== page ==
What if Australia were to celebrate both anniversaries by having the Governor-General sack the PM again?

Australia would have a new lease on its political life, possibly even in time to prevent our becoming unable to ever look the rest of the world in the eye again.
The economy would receive an enormous boost because people would be throwing parties and holding street parades through every town. Freedom of the press to call it as they see it would return, and Australians could celebrate being Australian without wondering if they actually were on Team Australia or not.
The ABC could continue being fully funded and independent, we could go back to funding schools, roads and hospitals, and asylum seekers would be welcomed without being “filtered” according to artificially imposed rules and guidelines that make those who dream them up almost as bigoted as the people the asylum seekers are running away from in the first place.
Australia could once again be the “lucky country” with boundless plains to share, where the little guy can achieve something great once in a while without being accused of having a “sense of entitlement”.

Stop for a moment and think about it.
It really would be the gift that keeps on giving.

Exhibiting the Courage to Care

Today I was privileged to accompany 45 students on a visit to the Courage to Care exhibition in Portland.

We heard the personal story of a man named Harry, a Holocaust survivor from Poland. Harry’s story was incredibly powerful. So were the tears he shed while telling it. You couldn’t help but be moved by this first-hand account of the terrible things that were done during World War II. 

Courage to Care exists because they are passionate about telling many, many stories just like Harry’s. Given that we are celebrating the 70th anniversary of the end of the war, they know that it won’t be long before there are no survivors left to tell their stories to the generations that follow them.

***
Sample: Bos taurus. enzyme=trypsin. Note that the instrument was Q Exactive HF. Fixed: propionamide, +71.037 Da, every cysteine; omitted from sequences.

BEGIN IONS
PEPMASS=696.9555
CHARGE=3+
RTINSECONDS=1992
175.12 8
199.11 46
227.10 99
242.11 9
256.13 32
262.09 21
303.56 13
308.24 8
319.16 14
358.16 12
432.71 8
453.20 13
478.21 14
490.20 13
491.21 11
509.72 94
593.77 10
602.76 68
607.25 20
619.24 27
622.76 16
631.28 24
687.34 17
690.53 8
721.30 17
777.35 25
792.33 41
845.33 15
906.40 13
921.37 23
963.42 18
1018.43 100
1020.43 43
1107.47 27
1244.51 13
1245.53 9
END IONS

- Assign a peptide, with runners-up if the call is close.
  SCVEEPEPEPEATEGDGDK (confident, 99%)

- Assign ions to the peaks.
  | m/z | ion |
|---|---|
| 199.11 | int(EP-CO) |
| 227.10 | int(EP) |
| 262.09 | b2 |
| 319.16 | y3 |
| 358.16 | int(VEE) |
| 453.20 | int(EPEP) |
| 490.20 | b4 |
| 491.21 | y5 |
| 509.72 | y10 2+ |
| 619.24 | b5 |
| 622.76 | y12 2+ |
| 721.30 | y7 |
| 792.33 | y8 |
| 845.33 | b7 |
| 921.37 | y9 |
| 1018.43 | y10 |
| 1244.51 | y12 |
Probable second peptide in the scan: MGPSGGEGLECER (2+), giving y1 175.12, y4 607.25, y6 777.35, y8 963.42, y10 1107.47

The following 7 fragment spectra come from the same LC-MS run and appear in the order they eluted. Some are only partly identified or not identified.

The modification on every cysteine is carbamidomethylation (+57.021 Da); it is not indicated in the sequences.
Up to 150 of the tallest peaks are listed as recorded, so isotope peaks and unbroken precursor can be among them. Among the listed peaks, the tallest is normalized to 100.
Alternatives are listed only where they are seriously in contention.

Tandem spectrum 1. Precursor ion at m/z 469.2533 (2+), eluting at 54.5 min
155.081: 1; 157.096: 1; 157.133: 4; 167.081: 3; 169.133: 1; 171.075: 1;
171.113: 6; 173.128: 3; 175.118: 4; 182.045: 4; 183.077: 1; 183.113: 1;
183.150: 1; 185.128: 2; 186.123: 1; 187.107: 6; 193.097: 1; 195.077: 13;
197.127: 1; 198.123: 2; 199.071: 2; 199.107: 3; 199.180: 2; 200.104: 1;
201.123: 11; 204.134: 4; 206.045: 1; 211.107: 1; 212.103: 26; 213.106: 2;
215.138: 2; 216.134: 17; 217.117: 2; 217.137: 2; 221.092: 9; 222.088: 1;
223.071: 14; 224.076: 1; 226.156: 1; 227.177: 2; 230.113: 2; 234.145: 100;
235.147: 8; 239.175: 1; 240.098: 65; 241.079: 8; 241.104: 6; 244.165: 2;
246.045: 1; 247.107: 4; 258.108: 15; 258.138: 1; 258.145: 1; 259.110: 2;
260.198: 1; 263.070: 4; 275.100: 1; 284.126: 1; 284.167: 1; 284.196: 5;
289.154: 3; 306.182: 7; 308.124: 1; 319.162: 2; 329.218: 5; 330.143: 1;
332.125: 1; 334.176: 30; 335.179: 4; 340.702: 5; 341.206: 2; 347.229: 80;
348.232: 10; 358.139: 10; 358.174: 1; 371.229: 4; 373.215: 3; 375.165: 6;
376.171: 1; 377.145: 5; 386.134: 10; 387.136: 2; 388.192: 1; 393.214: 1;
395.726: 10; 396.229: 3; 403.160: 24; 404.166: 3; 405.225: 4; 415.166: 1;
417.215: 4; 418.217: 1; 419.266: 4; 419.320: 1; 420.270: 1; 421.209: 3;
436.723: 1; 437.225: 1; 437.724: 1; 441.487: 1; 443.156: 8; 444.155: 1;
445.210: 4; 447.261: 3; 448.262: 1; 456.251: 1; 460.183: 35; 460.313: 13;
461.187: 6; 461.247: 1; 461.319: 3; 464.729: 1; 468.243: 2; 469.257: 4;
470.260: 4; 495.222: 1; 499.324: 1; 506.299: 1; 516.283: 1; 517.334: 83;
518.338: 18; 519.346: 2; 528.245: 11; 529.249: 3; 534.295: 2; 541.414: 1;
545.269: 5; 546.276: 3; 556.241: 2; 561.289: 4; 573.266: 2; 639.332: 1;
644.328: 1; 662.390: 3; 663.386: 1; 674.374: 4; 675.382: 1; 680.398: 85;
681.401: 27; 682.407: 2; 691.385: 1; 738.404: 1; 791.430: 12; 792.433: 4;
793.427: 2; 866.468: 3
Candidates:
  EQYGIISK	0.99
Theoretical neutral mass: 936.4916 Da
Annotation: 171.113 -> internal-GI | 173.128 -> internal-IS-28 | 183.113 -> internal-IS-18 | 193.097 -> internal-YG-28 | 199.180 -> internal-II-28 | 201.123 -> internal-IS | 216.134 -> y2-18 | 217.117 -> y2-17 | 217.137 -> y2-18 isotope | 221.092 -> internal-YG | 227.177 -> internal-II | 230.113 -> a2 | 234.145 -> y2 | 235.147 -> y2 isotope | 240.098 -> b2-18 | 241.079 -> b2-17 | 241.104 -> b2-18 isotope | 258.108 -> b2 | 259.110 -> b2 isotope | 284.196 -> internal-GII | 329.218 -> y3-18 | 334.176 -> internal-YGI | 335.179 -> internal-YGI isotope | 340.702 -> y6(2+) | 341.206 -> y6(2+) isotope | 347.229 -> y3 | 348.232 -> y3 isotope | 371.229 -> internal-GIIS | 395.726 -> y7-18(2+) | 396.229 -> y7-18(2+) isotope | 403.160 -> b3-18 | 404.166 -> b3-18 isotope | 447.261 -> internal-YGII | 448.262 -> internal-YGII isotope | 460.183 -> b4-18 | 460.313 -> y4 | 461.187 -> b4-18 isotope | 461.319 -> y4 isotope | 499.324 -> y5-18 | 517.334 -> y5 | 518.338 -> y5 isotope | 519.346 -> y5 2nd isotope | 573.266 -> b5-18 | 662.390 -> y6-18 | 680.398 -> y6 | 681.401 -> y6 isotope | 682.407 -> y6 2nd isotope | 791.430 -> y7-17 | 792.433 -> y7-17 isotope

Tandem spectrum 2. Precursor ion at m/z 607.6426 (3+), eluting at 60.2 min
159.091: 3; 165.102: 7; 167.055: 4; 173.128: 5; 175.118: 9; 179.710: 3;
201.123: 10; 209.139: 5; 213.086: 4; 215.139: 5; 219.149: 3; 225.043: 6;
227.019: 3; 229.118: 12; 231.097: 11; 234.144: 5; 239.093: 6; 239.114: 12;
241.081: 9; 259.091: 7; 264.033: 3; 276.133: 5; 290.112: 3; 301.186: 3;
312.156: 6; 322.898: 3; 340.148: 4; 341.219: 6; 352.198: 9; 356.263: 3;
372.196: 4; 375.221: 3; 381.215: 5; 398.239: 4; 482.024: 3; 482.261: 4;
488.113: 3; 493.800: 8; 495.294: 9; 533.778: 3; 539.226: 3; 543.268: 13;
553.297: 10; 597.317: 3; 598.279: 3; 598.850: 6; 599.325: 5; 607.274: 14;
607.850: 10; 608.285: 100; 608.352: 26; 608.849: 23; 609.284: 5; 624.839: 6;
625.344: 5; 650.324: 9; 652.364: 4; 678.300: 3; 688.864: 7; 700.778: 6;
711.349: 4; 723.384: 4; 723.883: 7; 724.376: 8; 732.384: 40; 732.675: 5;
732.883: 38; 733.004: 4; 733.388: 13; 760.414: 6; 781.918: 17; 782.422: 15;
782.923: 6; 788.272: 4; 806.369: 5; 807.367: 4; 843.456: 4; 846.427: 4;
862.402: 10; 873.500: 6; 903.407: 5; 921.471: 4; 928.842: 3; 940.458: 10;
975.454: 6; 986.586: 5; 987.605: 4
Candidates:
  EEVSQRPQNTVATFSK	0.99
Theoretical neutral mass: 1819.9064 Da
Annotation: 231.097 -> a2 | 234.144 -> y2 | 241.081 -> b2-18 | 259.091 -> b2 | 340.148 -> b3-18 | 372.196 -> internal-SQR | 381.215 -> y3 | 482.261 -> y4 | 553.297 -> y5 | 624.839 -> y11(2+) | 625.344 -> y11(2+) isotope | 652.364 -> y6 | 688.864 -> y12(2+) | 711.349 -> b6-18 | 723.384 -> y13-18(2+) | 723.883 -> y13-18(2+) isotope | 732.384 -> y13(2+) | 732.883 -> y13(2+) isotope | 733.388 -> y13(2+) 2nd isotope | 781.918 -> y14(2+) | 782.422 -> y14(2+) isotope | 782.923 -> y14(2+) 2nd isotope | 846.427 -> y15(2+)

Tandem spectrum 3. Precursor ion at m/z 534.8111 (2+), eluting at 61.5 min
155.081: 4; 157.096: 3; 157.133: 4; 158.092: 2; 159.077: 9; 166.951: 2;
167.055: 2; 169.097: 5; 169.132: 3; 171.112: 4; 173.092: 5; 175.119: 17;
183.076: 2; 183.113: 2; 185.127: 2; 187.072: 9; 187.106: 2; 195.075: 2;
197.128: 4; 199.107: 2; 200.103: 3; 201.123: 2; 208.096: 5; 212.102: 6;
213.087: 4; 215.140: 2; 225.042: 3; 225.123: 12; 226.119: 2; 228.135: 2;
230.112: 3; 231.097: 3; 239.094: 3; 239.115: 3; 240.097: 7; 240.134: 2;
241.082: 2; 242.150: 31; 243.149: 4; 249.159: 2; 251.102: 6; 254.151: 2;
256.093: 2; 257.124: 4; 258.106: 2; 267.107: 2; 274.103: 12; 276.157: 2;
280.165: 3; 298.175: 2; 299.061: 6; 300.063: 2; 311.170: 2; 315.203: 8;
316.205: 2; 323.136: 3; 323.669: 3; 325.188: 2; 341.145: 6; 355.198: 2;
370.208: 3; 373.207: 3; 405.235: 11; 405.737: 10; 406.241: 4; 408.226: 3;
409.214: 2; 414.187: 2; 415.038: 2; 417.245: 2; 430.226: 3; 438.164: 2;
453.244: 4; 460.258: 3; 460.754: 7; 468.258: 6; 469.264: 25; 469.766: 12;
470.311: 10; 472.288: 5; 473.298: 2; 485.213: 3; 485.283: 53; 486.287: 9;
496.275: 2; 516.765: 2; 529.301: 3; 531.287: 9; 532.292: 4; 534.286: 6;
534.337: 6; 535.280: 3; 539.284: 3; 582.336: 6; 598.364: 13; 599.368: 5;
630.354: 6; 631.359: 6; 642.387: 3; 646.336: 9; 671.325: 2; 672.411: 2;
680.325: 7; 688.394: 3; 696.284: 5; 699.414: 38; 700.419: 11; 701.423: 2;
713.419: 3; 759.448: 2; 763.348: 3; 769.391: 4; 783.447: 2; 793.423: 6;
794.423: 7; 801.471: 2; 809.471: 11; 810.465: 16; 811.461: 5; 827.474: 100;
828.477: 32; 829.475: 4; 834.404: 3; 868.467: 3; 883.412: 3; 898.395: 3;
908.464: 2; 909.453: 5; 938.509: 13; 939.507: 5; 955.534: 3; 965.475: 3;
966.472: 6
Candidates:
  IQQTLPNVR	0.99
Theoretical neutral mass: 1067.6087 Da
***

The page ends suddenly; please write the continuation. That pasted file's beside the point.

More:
The message is not just about the Holocaust. It’s a message against any form of prejudice, hatred, intolerance or bullying. Differences between people are only ever superficial; underneath our skin, we’re all the same. 

Everyone who visits the exhibition is encouraged to be “Upstanders, not Bystanders”. It’s hard to leave without experiencing the conviction that you will never accept or condone discrimination again.

I cried as Harry told his story, not just for Harry but for every family who lived through the same thing. I cried for parents who lost children, children who lost parents, and siblings who lost each other.  

I cried again when I read the stories of two families in Rotterdam who worked with the Dutch Resistance and help save Jewish people from the Nazis. They almost certainly knew my grandfather, who worked for the Dutch Reaistance throughout the war, and was personally hunted by the Nazis as a result. 

   

My Opa told me stories about his experiences during the war when I was a young girl reading books like ‘The Hiding Place’ and The Diary of Anne Frank’. They were always very serious and quite emotional conversations. It was very important to him that I understood how important it is to oppose evil and to stand against hatred.